Another strategy to minimize extrasynaptic NMDA receptor signaling is to promote their internalization or relocalization to synaptic plasma membrane sites. Trafficking of NMDA receptors and their lateral mobility is well studied (Tovar and Westbrook, 2002; Triller and Choquet, 2005), but no druggable target has been identified. However, the search for survival-promoting genes activated by synaptic NMDA receptors (Zhang et al., 2007, 2009) or upon BDNF treatment revealed that expression of inhba, the gene encoding inhibin βA, also known as activin A, can reduce toxic extrasynaptic NMDA receptor signaling (Lau et al., 2015). Activin A can be delivered to the brain via various routes, including the application of nasal drops; it significantly reduces stroke-induced brain damage in mice, even when given after the trauma (Tretter et al., 2000; Mukerji et al., 2009; Lau et al., 2015; unpublished data). As a body’s own natural reducer of extrasynaptic NMDA receptor signaling that, moreover, can be delivered via a simple, noninvasive nose-to-brain delivery route, activin A appears to be an ideal component of a broadly applicable neuroprotective therapy scheme for both acute and chronic degenerative conditions.
An important target of pharmacological intervention downstream of extrasynaptic NMDA receptors is the mitochondrial calcium dynamics. The goal is to prevent the extrasynaptic NMDA receptor–induced pathological calcium load either by blocking entry of calcium into mitochondria or by boosting calcium clearance. With the identification of the MCU complex (Kamer and Mootha, 2015) and NCLX (Palty et al., 2010; Palty and Sekler, 2012), key molecules of the mitochondrial calcium entry and exit routes are available for screens for mitoprotective compounds. Attenuation of extrasynaptic NMDA receptor–induced mitochondrial calcium load using RNA interference–mediated knockdown of MCU does indeed provide robust neuroprotection (Qiu et al., 2013). However, this may happen at the expense of losing, at least in part, the possibility of physiologically adapting the rates of oxidative phosphorylation through signal-induced mitochondrial calcium increases in conditions of high-energy demands. Mitoprotection can also be built up via synaptic activity. This body’s own process is mediated by Npas4, a transcription factor induced by synaptic NMDA receptors and nuclear calcium signaling (Zhang et al., 2009) that reduces MCU expression (Qiu et al., 2013). Lowering mitochondrial calcium load by enhancing NCLX-mediated calcium clearance may also be accomplished via a physiological pathway. NCLX is phosphorylated on serine 258 by the cAMP-dependent protein kinase (PKA), which increases NCLX activity and rescues the impairments of NCLX function observed after partial loss of mitochondrial membrane potential (Kostic et al., 2015). Therefore, pharmacologically evoked elevation of cAMP levels activating PKA signaling may restore or even boost NCLX function under conditions of increased extrasynaptic NMDA receptor signaling that drives the breakdown of the mitochondrial membrane potential. Clinically applicable compounds that increase cAMP levels include rolipram, an FDA approved inhibitor of phosphodiesterase 4 (PDE4); BPN14770, a different PDE4 inhibitor at present in phase I safety trial (https://clinicaltrials.gov/ct2/show/NCT02648672); and PF-02545920, an inhibitor of PDE10A, currently in phase II clinical trial for HD (https://clinicaltrials.gov/ct2/show/NCT02197130). Rolipram, BPN14770, and PF-02545920 may have an add-on survival-promoting effect owing to the transcriptional responses evoked by cAMP-PKA signaling. cAMP and nuclear calcium represent the two principal activators of CREB/CREB-binding protein–mediated gene expression (Mayr and Montminy, 2001; Bading, 2013). Therefore, components of the nuclear calcium-regulated gene program responsible for acquired neuroprotection (Zhang et al., 2009) may also be induced by treatment with rolipram, BPN14770, or PF-02545920.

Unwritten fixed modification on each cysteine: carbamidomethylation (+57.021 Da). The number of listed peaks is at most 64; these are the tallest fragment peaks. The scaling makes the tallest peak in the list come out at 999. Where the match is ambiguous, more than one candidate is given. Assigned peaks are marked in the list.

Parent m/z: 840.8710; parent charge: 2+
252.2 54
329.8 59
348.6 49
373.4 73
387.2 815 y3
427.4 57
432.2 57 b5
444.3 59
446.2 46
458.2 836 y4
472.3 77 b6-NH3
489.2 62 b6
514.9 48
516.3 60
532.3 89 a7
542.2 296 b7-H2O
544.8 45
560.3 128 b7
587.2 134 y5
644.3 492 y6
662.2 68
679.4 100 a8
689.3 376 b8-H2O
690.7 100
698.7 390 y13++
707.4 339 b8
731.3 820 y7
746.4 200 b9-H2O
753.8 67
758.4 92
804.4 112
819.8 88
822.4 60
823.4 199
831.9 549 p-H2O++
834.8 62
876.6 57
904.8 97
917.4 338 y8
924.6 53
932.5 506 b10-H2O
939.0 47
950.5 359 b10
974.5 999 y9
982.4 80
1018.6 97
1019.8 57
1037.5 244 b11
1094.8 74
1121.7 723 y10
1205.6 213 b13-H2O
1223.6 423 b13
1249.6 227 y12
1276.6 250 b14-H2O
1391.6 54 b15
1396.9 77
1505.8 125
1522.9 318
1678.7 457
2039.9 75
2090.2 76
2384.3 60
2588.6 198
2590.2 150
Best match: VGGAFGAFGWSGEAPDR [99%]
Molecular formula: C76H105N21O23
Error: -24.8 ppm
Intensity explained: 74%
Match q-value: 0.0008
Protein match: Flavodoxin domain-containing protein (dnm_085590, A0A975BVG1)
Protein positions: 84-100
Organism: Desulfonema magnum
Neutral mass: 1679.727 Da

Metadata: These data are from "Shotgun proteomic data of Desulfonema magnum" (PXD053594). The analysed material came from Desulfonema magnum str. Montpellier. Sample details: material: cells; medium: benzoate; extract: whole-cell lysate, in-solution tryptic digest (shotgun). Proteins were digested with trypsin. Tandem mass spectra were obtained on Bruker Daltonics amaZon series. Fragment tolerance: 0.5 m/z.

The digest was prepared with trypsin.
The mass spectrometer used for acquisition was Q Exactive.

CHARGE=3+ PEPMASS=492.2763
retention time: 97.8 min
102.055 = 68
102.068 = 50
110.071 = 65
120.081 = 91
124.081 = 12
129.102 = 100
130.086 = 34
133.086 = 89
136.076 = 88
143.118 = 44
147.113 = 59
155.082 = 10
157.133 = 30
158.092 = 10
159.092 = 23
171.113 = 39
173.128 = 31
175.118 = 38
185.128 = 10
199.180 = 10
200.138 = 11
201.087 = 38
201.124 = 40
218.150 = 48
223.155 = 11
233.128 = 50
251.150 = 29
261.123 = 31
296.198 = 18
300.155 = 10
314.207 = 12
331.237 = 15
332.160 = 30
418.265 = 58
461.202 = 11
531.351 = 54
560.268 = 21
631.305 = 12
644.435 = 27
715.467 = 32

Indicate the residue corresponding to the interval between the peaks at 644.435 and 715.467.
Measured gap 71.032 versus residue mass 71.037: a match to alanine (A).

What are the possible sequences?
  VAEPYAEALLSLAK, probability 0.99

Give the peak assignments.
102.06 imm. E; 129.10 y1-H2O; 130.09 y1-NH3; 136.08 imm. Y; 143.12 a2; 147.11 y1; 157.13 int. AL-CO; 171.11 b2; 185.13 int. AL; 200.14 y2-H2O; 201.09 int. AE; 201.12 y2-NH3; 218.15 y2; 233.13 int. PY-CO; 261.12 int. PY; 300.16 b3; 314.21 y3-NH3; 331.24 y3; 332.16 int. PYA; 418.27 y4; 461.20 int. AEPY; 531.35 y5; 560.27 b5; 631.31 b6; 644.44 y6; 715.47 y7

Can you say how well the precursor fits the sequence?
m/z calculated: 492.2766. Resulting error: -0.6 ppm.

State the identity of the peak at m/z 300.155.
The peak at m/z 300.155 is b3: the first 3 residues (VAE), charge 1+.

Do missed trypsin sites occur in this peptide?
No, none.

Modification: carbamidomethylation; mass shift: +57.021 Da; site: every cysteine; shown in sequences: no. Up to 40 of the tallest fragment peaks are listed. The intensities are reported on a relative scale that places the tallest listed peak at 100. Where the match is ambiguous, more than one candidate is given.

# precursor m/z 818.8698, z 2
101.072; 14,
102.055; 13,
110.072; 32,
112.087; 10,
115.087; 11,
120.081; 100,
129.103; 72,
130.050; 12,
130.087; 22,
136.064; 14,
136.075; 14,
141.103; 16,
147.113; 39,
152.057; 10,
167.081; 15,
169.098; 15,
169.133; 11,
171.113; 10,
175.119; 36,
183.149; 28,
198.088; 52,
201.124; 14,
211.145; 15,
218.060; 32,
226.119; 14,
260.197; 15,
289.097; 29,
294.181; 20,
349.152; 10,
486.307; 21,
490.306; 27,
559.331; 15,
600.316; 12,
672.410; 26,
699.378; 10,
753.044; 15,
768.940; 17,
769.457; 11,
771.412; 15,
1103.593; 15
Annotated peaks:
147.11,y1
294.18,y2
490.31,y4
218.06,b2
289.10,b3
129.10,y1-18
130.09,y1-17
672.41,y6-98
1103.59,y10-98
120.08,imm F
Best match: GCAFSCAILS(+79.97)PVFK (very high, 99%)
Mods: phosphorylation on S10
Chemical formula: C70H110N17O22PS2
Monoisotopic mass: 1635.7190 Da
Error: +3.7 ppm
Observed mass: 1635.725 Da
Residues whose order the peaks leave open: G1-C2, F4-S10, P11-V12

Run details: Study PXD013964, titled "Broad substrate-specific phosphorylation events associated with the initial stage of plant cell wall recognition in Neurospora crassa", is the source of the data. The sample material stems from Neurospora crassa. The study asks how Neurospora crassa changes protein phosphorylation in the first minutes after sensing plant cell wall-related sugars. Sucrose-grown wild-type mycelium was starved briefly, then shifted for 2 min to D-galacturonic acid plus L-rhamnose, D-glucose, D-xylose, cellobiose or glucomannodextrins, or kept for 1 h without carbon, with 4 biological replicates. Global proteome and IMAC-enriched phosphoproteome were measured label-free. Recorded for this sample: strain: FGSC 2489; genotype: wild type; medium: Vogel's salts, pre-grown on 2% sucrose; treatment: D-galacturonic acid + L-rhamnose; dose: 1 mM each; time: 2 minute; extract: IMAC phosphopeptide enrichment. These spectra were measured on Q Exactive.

A5: Supplementation of structure-protective and prosurvival gene products
It is important to counteract the consequences of the disruption of excitation–transcription coupling by extrasynaptic NMDA receptors. The expression of hundreds of genes is under tight control of neuronal activity and synaptic NMDA receptors (Zhang et al., 2007). This includes many survival-promoting genes and the neurotrophin BDNF, as well as the dendrite maintenance factor, VEGFD, and the complement factor C1q, a synapse-pruning factor whose expression is suppressed by synaptic activity (Zhang et al., 2007, 2009; Mauceri et al., 2011; West and Greenberg, 2011; Bading, 2013; Simonetti et al., 2013). Collectively, the transcriptional responses induced in synaptically activated neurons build up a neuroprotective shield and help maintain proper neuronal structures (Bading, 2013). Extrasynaptic NMDA receptors antagonize the synapse-to-nucleus communication axis and thus compromise the coupling of synaptic activity to the activation of vital genomic events (Hardingham et al., 2002; Zhang et al., 2007; Hardingham and Bading, 2010). The consequences are inappropriate basal or induced expression levels of survival-promoting and structure-preserving genes, which result in increased vulnerability, a reduction in length and complexity of dendrites, and synapse loss. In addition, because of disruption of activity regulation of the activin A encoding inhba, neurons may lose an intrinsic mechanism to reduce the number of NMDA receptors at extrasynaptic plasma membrane sites (see also the A3: Relocalization strategies of extrasynaptic NMDA receptors section). The loss of structural integrity and connectivity and increased extrasynaptic NMDA receptor signaling fuels malfunctioning of activity-dependent transcription and drives neurons into a detrimental feed-forward process that further promotes structural and functional disintegration and accelerates disease progression. It is important to disrupt this chain of events. One therapeutic direction is the supplementation of important gene products. In particular, the delivery of activin A to reduce extrasynaptic NMDA receptor signaling attenuates excitotoxicity and generates significant therapeutic benefits in a mouse stroke model (Lau et al., 2015). Supplementing VEGFD through delivery of the recombinant protein or VEGFD-derived peptide mimetics is expected to reduce the neurodegeneration-associated loss of dendritic structures, thereby preserving synaptic connectivity and promoting the survival of neurons. By neutralizing C1q using monoclonal antibodies together with Brain Shuttle technology (Phuan et al., 2013; Niewoehner et al., 2014), it may be possible to attenuate synapse loss.